The prognostication proved correct; and fragrance. In the old church-yard on the the pathway, strewn with bright summer green hill-side, a white monument gleams in roses, over which Clara trod in bridal pomp the sunshine, whereon may be traced the on her way to the ancestral home where she name of John Canute, specifying the date of was born, was indeed emblematical of the his happy death, while below is engraven this Aowerly path which marked her future destiny. inscription of two words — And ihen ?

HAUNTED GROUND.

This bank ; and I am on the earth, but she

Had wings, and she is gone.
BY DORA GREENWELL.
It is the soul that sees.

See ! see ! the ancient hall

With sunset on it! Now the windows flame The rest have wandered on

In evening light — they flash and glitter all Stay thou with me, dear friend, awhile, awhile; And one looks still the same This air is full of voices, leading on,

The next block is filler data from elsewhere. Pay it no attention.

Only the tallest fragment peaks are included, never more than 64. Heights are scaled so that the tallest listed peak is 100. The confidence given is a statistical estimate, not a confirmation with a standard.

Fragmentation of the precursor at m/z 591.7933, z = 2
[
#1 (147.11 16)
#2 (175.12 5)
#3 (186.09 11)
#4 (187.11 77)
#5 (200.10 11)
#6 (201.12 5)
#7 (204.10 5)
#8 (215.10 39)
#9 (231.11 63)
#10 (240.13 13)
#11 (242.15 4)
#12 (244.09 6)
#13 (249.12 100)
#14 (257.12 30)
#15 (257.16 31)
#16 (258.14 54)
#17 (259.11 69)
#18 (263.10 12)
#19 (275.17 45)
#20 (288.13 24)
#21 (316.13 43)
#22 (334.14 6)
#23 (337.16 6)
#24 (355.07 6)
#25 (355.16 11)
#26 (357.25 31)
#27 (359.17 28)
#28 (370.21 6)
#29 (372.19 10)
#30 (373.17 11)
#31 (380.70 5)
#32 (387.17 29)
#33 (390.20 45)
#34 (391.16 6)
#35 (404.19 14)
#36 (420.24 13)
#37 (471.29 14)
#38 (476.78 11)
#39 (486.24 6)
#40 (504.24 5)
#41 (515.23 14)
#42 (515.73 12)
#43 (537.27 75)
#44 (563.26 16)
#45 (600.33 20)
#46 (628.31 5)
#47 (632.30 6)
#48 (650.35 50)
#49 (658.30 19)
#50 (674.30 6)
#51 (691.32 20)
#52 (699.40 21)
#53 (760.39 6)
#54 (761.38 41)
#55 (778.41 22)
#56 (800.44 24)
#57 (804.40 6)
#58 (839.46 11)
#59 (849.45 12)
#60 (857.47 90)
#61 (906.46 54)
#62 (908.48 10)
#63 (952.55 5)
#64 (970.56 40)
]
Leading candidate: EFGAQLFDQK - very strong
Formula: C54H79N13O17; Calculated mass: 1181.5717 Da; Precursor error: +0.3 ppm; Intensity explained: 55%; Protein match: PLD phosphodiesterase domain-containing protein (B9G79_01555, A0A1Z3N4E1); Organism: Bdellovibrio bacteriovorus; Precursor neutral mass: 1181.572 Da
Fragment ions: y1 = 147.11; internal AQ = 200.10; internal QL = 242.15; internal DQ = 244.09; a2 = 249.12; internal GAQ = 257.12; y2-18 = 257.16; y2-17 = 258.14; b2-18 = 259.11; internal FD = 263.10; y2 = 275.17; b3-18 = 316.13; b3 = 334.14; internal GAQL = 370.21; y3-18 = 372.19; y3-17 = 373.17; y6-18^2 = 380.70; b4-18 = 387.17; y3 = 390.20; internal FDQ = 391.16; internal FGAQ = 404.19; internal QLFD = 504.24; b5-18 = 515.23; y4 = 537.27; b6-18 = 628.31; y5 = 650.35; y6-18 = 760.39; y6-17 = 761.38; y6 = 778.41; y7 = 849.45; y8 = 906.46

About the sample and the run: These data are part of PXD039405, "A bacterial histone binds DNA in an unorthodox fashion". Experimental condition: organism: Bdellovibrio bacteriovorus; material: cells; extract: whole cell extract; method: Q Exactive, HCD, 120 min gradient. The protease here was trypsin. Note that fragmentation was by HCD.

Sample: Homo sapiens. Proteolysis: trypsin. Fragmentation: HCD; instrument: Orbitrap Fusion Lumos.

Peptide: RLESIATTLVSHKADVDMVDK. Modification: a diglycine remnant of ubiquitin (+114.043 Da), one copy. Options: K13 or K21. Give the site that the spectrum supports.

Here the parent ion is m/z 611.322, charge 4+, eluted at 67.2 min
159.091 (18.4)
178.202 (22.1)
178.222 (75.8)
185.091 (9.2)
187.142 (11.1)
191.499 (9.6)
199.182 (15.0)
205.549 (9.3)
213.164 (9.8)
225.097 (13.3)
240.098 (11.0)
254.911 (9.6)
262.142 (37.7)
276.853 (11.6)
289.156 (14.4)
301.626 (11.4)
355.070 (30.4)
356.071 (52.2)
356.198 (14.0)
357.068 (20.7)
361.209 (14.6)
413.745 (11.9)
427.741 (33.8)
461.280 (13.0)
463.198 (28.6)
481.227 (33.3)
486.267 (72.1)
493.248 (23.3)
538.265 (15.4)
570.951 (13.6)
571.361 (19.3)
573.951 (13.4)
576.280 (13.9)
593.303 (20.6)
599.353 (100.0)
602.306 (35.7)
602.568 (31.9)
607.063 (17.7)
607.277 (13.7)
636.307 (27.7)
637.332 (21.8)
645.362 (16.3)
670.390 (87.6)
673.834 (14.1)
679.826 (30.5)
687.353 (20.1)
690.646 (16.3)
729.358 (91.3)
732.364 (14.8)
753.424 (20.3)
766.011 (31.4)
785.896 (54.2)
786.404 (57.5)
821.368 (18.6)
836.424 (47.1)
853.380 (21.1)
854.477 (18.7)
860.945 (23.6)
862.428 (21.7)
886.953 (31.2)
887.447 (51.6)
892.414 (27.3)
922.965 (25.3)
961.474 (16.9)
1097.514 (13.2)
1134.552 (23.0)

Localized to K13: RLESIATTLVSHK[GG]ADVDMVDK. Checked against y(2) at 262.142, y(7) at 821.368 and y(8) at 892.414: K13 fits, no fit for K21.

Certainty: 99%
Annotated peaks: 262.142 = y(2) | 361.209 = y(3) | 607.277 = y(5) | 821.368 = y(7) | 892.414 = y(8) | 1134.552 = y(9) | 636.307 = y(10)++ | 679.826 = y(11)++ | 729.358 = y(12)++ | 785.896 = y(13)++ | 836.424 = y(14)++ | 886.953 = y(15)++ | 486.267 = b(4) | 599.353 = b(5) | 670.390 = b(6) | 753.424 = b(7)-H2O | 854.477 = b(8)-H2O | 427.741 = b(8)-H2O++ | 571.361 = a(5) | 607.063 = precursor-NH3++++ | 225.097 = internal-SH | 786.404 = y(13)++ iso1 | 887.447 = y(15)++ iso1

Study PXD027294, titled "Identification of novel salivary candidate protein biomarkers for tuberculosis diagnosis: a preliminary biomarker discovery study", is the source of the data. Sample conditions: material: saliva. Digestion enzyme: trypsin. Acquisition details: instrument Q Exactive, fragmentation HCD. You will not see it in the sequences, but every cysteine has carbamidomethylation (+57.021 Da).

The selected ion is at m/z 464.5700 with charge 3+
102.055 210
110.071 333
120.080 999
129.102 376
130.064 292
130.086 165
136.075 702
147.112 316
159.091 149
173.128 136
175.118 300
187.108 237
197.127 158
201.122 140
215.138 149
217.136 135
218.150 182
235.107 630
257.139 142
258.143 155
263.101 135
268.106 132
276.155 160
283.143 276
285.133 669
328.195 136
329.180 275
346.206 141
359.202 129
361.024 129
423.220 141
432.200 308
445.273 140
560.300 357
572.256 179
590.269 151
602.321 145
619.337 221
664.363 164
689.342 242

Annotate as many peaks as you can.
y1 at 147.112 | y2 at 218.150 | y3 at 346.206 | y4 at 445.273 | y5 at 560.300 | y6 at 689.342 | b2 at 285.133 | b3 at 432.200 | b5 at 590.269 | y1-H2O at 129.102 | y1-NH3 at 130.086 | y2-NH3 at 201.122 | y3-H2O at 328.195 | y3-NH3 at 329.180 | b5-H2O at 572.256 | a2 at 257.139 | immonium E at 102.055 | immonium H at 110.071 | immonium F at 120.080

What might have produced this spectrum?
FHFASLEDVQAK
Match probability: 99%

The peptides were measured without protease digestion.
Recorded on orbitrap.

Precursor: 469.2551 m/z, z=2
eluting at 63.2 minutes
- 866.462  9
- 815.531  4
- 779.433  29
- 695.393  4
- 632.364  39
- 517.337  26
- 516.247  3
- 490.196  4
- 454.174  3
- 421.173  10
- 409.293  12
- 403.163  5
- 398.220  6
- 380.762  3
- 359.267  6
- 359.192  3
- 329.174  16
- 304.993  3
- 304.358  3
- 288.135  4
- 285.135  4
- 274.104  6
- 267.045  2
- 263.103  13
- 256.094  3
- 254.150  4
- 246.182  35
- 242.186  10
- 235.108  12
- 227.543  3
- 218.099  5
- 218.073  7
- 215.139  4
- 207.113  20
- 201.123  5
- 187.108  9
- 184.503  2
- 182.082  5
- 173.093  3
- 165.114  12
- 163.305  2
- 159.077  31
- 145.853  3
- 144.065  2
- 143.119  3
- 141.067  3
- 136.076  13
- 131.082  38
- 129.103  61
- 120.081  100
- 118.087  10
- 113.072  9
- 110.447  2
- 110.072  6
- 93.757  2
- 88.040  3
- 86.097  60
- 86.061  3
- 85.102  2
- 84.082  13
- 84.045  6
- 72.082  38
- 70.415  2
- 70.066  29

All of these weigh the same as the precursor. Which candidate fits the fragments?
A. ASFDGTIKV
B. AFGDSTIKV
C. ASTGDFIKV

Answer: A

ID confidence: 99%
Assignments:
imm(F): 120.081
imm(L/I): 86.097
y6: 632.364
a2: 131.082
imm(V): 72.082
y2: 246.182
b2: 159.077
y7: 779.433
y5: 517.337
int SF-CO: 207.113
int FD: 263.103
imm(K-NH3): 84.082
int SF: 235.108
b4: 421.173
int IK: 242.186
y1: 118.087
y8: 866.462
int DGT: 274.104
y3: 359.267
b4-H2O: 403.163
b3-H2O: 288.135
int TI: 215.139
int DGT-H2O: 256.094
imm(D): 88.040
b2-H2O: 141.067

As when my mother kept As o'er enchanted isle. ,

Upon me, while I played, an eye of love ; This ground is writ all o'er

Since then, it oft has watched me while I wept With the soul's history; I may not choose,

Still, Mother, from above. Spell-bound, but pause above this living lore As then she used to smile, To linger and to muse.

And softly stroke my head ; so now my heart We give of what we take

These gentle memories stroke and soothe From life of outward things ; our spirits

awhile, leave,

Awhile we will not part. Where they have been, a glory in their wake Kind shadows ! from the door, More bright than they receive.

At noon-day with a joyous shout flung wide And this was once my home ;

I see the merry children rush, and pour The leaves, light rustling o'er me, whisper

A swift unfettered tideclear

The old domestic, gray “ The sun but shines where thou dost roam, And bowed with weight of many years, whose It smiled upon thee here."